new small series of standard-sized crest-to-crest wave springs enables
original equipment manufacturers to reduce the size of their assembly by up
to 50 percent, while maintaining the same amount of force and deflection as a
regular coiled spring. Smalley offers more than 4,000 standard wave springs
in 17-7 stainless steel or carbon steel. The new Crest-to-Crest series is
available in dimensions from 0.25 to 2.00 inch.
This design eliminated the need
to keep wave crests aligned, eliminating use of a key locating device or use of
a shim inserted between individual springs. The wave peaks hold their configuration
because the spring is integrally formed. Crest-to-crest wave springs are made
with plain and shim ends.
Smalley has expanded its flat
wire rolling mill operation in Illinois
to meet growing demand for various raw material sizes. A vertical integration
has evolved into the production of hundreds of material cross-sections in a
wide variety of alloys. Springs can also be made in exotic metal alloys.
Unlike rings and springs that
are stamped through the metal grain, Smalley's edgewound retaining rings and
wave springs have a circumferential metal grain structure that is said to give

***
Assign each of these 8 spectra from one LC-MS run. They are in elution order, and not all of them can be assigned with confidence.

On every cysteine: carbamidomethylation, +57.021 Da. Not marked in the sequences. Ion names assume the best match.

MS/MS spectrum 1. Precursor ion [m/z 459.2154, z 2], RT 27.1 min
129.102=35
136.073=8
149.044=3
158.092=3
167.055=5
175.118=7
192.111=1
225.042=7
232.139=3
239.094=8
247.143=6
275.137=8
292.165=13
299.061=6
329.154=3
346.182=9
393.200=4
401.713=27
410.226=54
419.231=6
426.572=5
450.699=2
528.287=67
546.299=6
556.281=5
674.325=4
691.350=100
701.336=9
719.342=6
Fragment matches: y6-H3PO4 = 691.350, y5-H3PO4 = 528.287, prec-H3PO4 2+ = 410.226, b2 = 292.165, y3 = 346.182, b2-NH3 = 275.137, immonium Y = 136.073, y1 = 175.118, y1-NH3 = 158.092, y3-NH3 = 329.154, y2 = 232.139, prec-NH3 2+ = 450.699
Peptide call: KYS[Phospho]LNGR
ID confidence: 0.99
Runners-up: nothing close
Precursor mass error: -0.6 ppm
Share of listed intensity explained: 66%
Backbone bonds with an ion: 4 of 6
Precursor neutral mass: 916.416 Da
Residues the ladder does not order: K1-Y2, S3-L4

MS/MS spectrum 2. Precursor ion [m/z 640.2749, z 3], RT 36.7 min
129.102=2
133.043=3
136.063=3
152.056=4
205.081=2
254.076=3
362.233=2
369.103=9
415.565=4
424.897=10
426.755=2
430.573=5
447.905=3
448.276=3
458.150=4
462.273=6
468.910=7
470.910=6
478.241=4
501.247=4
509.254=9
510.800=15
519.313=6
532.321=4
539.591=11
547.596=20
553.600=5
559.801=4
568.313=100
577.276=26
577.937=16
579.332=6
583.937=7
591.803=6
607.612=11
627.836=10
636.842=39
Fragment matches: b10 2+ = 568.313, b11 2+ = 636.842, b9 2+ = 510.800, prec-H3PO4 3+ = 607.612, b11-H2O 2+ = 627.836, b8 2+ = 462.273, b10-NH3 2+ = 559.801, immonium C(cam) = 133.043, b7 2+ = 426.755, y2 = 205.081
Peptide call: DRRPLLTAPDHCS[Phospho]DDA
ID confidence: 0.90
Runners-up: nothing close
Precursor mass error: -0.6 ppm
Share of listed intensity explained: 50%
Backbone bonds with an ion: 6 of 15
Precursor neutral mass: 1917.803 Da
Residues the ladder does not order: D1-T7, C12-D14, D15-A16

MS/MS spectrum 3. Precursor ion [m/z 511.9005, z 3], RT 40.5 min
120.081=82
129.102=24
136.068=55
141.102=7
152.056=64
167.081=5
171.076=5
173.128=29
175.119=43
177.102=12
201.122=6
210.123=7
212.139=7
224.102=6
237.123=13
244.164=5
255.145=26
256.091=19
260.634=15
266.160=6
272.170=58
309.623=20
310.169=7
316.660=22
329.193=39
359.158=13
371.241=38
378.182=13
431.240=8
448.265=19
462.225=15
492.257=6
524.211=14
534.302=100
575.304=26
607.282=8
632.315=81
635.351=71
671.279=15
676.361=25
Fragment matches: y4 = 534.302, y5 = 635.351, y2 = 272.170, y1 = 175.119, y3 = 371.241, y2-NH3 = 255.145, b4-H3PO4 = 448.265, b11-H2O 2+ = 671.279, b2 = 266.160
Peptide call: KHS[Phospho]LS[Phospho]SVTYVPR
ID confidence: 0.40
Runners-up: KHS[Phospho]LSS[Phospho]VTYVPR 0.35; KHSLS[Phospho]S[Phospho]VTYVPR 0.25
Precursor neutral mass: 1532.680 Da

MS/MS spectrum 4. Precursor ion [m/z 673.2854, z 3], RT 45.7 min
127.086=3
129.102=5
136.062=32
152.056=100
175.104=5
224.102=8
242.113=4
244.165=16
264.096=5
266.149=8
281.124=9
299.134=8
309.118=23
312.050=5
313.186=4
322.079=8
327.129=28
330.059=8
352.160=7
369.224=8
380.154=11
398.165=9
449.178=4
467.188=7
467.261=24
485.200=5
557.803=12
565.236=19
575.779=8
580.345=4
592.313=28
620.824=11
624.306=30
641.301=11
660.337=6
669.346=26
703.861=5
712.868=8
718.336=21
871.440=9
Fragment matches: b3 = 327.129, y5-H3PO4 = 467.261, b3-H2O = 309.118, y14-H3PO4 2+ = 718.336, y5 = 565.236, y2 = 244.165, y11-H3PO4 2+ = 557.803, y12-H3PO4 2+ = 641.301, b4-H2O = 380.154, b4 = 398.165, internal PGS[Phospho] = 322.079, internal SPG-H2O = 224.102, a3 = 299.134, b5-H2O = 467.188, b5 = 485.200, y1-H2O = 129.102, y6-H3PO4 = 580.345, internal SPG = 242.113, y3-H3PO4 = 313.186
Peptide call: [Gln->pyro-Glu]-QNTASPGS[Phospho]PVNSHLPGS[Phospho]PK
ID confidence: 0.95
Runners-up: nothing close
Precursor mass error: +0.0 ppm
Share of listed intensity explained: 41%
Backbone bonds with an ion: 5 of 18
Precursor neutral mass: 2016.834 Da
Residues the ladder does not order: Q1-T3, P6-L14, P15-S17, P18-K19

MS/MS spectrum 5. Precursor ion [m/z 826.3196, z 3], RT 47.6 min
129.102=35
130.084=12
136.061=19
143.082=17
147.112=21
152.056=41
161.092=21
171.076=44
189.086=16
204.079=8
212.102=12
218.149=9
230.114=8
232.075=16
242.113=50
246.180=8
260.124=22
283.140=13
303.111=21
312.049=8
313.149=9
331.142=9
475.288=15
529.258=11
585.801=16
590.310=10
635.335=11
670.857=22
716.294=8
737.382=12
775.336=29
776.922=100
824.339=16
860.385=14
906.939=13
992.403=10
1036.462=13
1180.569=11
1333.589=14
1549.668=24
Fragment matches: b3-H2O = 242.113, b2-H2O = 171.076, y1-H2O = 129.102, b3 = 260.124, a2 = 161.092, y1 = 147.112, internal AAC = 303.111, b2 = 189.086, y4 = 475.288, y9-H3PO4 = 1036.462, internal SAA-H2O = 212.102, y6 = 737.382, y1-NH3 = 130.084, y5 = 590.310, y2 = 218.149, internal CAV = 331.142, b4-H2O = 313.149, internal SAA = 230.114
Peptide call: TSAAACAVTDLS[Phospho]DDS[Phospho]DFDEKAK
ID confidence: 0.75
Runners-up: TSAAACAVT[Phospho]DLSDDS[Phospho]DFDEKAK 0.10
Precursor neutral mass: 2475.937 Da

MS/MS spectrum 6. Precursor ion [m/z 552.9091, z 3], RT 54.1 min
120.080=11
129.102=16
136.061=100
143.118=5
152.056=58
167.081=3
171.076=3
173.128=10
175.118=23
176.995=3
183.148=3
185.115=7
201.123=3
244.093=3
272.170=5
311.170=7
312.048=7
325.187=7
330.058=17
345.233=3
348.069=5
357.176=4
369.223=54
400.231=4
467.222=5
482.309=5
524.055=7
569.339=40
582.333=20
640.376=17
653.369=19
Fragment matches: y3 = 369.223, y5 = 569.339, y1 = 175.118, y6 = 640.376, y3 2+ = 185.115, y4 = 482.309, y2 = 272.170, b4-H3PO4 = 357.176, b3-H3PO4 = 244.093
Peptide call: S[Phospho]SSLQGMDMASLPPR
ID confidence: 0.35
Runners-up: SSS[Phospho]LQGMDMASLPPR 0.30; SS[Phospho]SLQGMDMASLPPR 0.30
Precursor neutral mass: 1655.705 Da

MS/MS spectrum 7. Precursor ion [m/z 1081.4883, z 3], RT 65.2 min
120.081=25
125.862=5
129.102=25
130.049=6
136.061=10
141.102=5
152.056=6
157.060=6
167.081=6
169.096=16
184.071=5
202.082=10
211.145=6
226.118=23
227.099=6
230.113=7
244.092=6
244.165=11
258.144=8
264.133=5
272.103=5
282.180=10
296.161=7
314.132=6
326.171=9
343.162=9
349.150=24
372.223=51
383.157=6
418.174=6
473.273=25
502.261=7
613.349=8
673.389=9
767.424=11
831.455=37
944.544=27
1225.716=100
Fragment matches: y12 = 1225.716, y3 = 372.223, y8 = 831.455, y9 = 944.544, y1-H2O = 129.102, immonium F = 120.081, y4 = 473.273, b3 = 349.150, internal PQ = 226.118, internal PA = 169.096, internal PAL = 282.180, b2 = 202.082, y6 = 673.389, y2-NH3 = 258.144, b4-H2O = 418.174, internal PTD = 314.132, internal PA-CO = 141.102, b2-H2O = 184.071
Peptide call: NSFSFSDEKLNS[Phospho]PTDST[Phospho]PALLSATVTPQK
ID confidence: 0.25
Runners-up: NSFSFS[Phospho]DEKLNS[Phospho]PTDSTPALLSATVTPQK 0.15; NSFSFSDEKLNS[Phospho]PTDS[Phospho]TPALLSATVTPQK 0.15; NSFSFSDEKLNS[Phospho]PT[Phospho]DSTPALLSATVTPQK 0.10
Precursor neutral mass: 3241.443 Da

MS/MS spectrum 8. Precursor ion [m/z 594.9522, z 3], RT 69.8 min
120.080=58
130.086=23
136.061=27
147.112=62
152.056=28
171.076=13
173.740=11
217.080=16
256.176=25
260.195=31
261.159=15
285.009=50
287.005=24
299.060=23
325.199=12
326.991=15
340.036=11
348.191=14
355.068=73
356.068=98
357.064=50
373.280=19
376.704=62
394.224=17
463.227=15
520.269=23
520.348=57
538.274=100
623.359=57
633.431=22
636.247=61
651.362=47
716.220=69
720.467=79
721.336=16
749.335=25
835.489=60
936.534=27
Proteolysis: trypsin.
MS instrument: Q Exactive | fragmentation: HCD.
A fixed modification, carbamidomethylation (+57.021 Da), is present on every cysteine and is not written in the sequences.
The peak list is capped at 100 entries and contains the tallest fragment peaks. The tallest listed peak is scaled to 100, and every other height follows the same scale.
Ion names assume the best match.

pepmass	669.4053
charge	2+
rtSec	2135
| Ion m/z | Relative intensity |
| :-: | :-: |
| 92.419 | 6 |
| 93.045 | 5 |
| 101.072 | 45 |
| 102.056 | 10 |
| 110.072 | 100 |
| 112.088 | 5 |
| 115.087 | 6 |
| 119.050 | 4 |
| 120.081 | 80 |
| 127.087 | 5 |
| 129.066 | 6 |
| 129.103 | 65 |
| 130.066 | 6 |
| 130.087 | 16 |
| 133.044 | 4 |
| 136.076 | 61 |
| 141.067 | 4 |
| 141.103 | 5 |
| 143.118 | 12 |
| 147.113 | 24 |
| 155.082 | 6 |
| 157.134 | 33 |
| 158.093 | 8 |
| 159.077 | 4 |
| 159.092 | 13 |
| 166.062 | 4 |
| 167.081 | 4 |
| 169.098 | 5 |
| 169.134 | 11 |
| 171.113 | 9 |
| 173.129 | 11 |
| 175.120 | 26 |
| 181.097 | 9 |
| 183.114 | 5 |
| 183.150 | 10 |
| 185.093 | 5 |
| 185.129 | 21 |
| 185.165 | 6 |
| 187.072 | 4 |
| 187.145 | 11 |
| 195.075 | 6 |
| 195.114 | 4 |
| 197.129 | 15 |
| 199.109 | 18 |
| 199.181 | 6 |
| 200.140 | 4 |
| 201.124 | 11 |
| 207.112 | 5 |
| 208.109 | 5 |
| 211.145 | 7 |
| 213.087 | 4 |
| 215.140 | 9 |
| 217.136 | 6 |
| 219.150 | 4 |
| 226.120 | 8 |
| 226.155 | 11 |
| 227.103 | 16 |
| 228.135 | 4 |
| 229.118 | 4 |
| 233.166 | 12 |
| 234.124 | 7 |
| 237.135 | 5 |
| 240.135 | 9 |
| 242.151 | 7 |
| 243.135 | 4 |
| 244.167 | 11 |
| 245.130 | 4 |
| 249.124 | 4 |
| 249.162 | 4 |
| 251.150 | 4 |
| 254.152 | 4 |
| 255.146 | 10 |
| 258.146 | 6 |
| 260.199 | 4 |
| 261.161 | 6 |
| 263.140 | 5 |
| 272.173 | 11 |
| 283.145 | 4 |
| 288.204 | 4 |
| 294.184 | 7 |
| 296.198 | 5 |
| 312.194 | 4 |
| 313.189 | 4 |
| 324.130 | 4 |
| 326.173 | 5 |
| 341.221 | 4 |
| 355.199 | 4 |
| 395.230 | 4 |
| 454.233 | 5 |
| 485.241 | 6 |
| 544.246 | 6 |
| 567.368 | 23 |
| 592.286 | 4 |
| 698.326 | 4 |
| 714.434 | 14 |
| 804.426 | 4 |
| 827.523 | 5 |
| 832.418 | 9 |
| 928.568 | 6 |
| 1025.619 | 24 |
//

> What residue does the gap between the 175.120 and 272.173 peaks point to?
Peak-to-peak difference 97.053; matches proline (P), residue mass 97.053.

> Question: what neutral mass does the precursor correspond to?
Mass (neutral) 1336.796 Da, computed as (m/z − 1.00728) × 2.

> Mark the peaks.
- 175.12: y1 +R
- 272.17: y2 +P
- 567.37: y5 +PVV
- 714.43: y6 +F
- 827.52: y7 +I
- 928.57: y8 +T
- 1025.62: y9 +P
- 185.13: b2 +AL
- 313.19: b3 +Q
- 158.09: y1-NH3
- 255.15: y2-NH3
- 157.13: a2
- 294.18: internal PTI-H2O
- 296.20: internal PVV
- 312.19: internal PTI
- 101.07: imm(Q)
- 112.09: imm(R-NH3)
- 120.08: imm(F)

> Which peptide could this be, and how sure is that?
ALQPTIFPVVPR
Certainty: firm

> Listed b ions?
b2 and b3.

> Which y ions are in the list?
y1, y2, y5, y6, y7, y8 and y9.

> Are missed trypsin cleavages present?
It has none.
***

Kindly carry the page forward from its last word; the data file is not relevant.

them improved strength, dimensional stability, and performance characteristics.
A new service lets engineers and orthopedic surgeons design and 3D print highly accurate, patient-specific, orthopedic medical implants made of metal -- without owning a 3D printer. Using free, downloadable software, users can import ASCII and binary .STL files, design the implant, and send an encrypted design file to a third-party manufacturer.
For industrial control applications, or even a simple assembly line, that machine can go almost 24/7 without a break. But what happens when the task is a little more complex? That’s where the “smart” machine would come in. The smart machine is one that has some simple (or complex in some cases) processing capability to be able to adapt to changing conditions. Such machines are suited for a host of applications, including automotive, aerospace, defense, medical, computers and electronics, telecommunications, consumer goods, and so on. This discussion will examine what’s possible with smart machines, and what tradeoffs need to be made to implement such a solution.